Statistical analysis

Multiple parametric comparisons were performed through the Tukey-Kramer test. Comparisons between two groups were performed through the t-test. Correlation of methylation levels of SMTNL2 and G6PC in urine sediment with variables was determined using Pearson’s correlation analysis. To determine the contributions of variables on annual change in eGFR, variables were entered into the multivariate analysis and serially removed based on the Akaike’s Information Criterion. The remained variables were included in the final analysis. The capacity of the methylation levels of SMTNL2 in urine sediment to discriminate patients with faster eGFR decline by its addition to the basal model was analyzed using C-statistics, category-free net reclassification improvement (NRI) and integrated discrimination improvement (IDI).24 25 Patients with diabetes were divided into two groups: faster decliners and others, using a threshold of the 25th percentile of annual change in eGFR, and the population losing eGFR at a rate equal to or more than the 25th percentile was defined as the event group. NRI and IDI were calculated using Stata V.15.1 (StataCorp, College Station, Texas, USA). Other statistical analyses were performed using the JMP Pro V.14.0.0 (SAS Institute, Cary, North Carolina, USA). Two-tailed values of <0.05 were considered to represent statistically significant differences.

Data and resource availability

The data set and resources generated and analyzed in this study are available from the corresponding author on reasonable request.

Results

Identification of proximal tubular cell methylation markers

To identify CpG sites exhibiting proximal tubule-specific DNA methylation in the human urinary system, we used two approaches: genome-wide DNA methylation analysis and extrapolation from mouse CpG data obtained in our previous study.19 We first compared DNA methylation levels between the cortex and the inner medulla of normal kidneys using the Infinium MethylationEPIC BeadChip Kit. Seven CpG sites were selected as candidates for proximal tubule-specific DNA methylation (online supplementary table 2). Among the candidates, CpG sites in MSRA, GNA12 and HAO2 were accompanied by another CpG site sensitive to HpyCH4IV, which is used for COBRA, located within 30 base pairs, rendering the evaluation of multiple fragments difficult and, therefore excluded from the further study. Among the rest of the candidates, the mean methylation value of the CpG site located in SMTNL2 obtained from the inner medulla was closest to 100%, indicating the potential of this site to be demethylated in the proximal tubules. This site was detected without PCR bias (figure 2A) and compartment-specific analysis using microdissected tissues obtained from normal kidney revealed that the CpG site of SMTNL2 was indeed selectively demethylated in the proximal tubules as compared with the inner medulla, the glomeruli, the non-proximal tubular cells in the cortex and the bladder epithelium (figure 2C).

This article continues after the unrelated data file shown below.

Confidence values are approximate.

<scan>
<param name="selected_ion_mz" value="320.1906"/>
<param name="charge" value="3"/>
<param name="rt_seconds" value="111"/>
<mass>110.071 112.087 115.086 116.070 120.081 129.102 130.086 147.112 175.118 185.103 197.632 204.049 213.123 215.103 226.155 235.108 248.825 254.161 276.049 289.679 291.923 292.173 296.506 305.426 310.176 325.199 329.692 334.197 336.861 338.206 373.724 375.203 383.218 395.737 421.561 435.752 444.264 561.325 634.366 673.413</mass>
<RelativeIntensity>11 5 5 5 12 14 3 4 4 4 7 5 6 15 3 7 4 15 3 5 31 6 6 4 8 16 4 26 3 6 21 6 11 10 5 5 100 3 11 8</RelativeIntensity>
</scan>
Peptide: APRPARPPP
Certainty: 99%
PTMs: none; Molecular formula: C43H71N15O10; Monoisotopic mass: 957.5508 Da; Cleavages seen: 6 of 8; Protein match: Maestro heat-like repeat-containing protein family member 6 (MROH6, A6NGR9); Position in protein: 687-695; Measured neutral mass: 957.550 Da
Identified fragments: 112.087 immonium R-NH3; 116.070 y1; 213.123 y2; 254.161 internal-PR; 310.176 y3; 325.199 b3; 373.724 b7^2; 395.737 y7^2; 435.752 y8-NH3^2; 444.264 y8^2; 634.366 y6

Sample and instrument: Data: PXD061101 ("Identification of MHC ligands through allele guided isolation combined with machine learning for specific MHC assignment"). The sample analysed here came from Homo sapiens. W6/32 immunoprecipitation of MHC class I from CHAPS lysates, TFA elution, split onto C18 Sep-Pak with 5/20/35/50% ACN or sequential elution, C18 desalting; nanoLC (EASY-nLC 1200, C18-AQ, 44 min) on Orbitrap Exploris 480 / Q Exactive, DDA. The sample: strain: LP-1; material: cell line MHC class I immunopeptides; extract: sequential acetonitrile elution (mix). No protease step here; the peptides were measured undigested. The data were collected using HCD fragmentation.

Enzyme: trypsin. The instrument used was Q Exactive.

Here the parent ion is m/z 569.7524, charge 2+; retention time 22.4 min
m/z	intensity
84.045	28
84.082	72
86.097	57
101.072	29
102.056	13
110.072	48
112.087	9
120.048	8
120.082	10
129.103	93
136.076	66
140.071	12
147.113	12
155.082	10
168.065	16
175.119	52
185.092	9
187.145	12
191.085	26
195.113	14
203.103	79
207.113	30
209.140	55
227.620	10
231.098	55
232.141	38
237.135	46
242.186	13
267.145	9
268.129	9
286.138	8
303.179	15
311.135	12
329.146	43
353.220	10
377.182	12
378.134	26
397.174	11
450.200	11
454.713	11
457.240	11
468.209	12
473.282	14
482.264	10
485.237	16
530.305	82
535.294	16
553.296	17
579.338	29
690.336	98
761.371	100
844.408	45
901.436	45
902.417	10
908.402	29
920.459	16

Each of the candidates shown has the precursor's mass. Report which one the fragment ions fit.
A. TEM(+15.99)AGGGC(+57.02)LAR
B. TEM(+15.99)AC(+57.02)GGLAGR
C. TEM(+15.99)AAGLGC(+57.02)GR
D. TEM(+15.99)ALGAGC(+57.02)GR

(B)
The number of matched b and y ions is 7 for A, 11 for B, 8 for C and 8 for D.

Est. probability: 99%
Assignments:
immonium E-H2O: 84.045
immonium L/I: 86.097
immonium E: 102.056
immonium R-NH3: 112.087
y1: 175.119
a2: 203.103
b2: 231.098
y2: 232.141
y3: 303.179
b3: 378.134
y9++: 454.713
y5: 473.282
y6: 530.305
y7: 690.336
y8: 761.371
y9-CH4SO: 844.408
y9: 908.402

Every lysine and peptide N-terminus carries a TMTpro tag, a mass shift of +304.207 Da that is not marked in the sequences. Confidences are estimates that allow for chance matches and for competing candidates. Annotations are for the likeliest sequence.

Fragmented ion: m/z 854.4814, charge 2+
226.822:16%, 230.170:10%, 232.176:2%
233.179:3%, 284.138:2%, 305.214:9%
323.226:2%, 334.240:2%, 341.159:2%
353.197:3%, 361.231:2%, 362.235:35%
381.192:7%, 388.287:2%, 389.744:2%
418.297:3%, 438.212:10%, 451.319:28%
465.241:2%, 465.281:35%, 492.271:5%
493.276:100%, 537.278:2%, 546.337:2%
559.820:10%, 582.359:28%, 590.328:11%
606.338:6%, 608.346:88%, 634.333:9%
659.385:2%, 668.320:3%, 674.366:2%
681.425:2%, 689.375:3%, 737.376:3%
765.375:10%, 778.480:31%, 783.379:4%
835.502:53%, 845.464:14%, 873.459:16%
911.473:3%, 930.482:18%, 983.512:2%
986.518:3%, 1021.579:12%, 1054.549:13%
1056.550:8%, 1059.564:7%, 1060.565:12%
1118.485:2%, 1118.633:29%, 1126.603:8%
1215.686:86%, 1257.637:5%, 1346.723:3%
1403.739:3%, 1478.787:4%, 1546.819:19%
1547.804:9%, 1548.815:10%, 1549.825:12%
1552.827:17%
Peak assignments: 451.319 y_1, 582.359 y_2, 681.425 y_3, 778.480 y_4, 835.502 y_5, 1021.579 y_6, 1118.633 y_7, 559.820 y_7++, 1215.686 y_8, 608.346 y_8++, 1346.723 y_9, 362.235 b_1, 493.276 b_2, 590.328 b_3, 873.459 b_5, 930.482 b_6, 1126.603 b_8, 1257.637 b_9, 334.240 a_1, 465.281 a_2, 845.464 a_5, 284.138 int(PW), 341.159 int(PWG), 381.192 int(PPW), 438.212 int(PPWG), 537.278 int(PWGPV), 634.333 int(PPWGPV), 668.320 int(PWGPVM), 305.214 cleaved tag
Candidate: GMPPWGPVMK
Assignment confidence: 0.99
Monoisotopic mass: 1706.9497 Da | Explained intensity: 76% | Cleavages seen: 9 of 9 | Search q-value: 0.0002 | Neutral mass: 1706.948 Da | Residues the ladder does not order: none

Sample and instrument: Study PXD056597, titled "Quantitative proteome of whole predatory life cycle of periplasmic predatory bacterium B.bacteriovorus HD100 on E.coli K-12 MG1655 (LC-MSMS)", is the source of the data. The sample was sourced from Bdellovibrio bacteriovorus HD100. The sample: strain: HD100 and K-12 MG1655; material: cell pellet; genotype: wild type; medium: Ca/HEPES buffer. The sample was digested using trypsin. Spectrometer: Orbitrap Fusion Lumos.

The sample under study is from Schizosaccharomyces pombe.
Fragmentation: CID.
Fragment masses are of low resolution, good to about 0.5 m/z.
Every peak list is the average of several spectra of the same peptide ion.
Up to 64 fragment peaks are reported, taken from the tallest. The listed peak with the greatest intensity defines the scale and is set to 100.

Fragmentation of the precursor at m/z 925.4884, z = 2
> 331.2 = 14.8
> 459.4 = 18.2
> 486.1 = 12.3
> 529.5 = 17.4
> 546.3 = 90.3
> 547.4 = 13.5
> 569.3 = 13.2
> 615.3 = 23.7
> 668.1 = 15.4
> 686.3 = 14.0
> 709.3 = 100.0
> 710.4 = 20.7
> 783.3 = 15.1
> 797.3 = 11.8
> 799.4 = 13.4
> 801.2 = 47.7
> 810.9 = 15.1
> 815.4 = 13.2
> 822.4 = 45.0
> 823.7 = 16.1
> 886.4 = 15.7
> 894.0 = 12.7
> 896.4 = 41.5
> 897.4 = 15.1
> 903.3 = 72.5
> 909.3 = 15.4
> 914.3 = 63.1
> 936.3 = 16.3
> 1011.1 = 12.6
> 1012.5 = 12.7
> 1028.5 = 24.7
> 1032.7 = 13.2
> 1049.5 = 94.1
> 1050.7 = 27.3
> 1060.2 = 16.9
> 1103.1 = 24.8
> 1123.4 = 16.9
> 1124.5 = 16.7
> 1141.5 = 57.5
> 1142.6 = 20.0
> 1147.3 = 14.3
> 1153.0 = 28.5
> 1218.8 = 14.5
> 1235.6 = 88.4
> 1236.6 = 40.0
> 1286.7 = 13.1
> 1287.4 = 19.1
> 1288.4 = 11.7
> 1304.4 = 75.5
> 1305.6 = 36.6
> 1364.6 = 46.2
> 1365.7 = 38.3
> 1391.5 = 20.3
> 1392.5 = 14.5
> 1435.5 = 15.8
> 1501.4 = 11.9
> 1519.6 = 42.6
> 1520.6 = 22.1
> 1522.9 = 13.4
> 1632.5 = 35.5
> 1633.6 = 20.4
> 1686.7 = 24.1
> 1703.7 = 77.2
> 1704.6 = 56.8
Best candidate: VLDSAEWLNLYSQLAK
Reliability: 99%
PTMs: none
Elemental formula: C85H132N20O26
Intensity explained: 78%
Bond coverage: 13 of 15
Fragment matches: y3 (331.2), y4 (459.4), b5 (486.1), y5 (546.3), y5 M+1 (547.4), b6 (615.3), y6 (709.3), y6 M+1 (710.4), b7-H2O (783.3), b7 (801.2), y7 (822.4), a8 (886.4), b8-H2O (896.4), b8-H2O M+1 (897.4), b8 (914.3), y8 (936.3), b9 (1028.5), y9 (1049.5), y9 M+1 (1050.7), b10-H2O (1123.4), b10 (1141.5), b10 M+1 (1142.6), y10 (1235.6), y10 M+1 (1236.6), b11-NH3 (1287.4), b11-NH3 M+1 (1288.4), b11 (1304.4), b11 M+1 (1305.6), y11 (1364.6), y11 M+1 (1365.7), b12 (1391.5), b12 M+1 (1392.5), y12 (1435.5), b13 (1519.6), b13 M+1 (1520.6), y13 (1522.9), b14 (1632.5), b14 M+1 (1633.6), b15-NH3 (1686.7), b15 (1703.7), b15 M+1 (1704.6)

Figure 2

Identification of proximal tubule-specific DNA methylation markers. (A, B) Validation of DNA methylation analysis of SMTNL2 (A) and G6PC (B). Control unmethylated DNA was mixed with methylated DNA in the indicated proportions (0%–100%) and analyzed by quantitative combined bisulfite restriction analysis. N=5 for 50% of SMTNL2. N=3 for others. Data are represented as mean values. Error bars represent SEM. The coefficient of determination (r2) was determined based on simple linear regression. (C, D) Selective demethylation of SMTNL2 (C) and G6PC (D) in proximal tubular cells (PT) as compared with the inner medulla (IM), glomeruli (Gl) and non-proximal tubular cells in the cortex (NP-T), obtained from normal kidney, and normal bladder epithelia (Bl). N=5 for kidney components and N=3 for bladder. (E, F) Demethylation of SMTNL2 (E) and G6PC (F) in proximal tubular cells as compared with the rest of cortical tissues of the kidney (Rest Cortex) in patients with diabetes. N=4. In (C–F), each data point represents an individual subject. Midlines and error bars represent the mean values and SEM. *p<0.05 vs PT values.